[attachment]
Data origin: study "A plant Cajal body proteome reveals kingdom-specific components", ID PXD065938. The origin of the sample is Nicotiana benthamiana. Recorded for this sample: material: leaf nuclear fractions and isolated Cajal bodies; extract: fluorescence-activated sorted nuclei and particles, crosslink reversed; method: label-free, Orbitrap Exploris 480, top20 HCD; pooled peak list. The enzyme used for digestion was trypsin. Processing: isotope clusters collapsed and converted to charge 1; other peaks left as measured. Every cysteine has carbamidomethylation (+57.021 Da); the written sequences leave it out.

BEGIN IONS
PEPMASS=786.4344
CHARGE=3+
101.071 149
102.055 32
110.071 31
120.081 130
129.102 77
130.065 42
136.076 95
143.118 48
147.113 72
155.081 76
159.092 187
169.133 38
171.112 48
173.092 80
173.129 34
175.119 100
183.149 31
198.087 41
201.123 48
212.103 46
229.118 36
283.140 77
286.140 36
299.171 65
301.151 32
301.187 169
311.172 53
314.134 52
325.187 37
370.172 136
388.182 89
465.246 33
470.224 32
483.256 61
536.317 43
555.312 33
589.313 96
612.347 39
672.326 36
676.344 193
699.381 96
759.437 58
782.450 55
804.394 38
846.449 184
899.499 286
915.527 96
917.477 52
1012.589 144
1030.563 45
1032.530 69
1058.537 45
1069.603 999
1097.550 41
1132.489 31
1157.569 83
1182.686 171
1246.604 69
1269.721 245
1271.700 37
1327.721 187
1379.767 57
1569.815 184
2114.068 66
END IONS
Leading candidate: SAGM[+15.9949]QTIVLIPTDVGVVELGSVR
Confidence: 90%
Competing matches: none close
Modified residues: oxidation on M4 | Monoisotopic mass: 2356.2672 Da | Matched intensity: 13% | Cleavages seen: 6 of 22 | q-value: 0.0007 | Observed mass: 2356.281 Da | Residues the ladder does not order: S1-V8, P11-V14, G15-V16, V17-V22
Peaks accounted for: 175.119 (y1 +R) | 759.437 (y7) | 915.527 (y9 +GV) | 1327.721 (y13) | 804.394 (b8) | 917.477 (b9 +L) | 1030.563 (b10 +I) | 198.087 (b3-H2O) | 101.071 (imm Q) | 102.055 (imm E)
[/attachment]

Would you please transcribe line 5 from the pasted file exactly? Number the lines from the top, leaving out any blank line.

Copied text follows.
101.071 149